6. 1 point
    as did i. me thinks a book is in order. that was entertaining as hell.
  7. 1 point
    The number of abortions at 7 months is pretty small. The number done when the mother's life is not in danger or when they find serious defects in the fetus is just about zero. The idea of abortions that late being done for birth control is one that has been fabricated by the 'pro-birth' crowd (they sure as hell aren't 'pro-life' - the last 7 months have demonstrated that pretty clearly).
  8. 1 point
    And you don't think that she'll vote for every single thing that will limit it? Effectively making it impossible? I'm no single-issue voter, but I don't want an ideologue of any type on the Supreme Court. Wendy P.
  9. 1 point
    I completely agree -- and those laws that are morally wrong or right are exactly the ones that I'm worried about. People who want to preserve what they feel they've earned (even if it's by being born into a wealthy family, or by having connections unavailable to most people), or who want society to look like they think it did in the 1950's when they felt safe at home in their small isolated towns, unaware of the mass of people who didn't, in fact, have anything remotely resembling equal rights. As long as viagra is covered by insurance and birth control pills aren't, don't go telling me that it's gender-neutral... I will add that there are people who feel just as strongly that abortion is morally wrong, just as discrimination (against white males too), etc. I think my real argument with strict originalists is that they rule in a vacuum, not the real world. Wendy P.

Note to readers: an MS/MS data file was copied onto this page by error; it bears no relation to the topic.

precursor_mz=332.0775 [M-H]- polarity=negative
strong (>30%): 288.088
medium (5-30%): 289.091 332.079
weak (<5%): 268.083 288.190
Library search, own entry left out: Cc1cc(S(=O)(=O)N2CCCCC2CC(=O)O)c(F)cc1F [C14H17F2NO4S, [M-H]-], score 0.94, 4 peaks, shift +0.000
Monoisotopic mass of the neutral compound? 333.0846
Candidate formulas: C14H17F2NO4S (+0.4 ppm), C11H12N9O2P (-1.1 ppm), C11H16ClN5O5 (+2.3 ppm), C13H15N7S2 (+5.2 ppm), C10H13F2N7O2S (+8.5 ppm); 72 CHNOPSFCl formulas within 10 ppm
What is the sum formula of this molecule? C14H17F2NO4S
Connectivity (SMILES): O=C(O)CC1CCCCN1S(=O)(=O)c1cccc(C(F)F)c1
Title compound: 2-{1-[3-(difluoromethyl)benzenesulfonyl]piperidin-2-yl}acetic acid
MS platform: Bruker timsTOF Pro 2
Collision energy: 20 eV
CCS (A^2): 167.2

10. 1 point
    I don't think there is anything about her to fight over on a personal level. She seems to be qualified academically. She has religious beliefs and associated lifestyle decisions that will seem extreme to many, but I think those are her choices to make for herself. My issue is that she seems willing to impose those beliefs and choices on others, at least indirectly. Yesterday I saw an interview with two legal scholars, one pretty conservative and the other liberal. They were asked where she fit in with the current slate of 8 justices. They both agreed that she does not "fit in", she would actually be significantly to the right of Justice Thomas, who everyone agrees is currently the most conservative justice by some distance. She clerked for Justice Scalia, who once said of himself "I am an originalist, but not a nut", and who on rare occasions could be convinced to see things from a "liberal" point of view (for example, considering flag burning as political speech). People who are familiar with Amy Barrett say that no-one should expect any agreement with the liberal wing of the court, ever. She will, of course, be polite and even charming as she guts voting rights, LGBTQ rights, reproductive rights, the ability of the government to protect citizens against pollution and disease, etc. She "praised" Ginsberg for "breaking glass ceilings", but recall that Scalia disagreed with Ginsberg on every important civil rights case, and Barrett is apparently more right wing that Scalia. Of course she cannot do those things completely on her own. She will need other justices to agree. The problem is, with this nominee, the court is the most conservative it has been since the 1930s, when the court was focused on undoing as much as it could of the New Deal legislation. I think we will have a big problem when the court is running almost a century behind much of the rest of the country. MAGA notwithstanding, America was not so great for a lot of people in the 1930s/1940/1950s. If the court strips millions of people of their health insurance, their ability to make decisions for themselves about reproduction, their ability to vote, breath clean air, etc it will, I think, destroy the public's confidence in the judicial system. I think a more balanced court, where no one side is able to impose it's will on the other in every case, is more in the best interest of the country. Don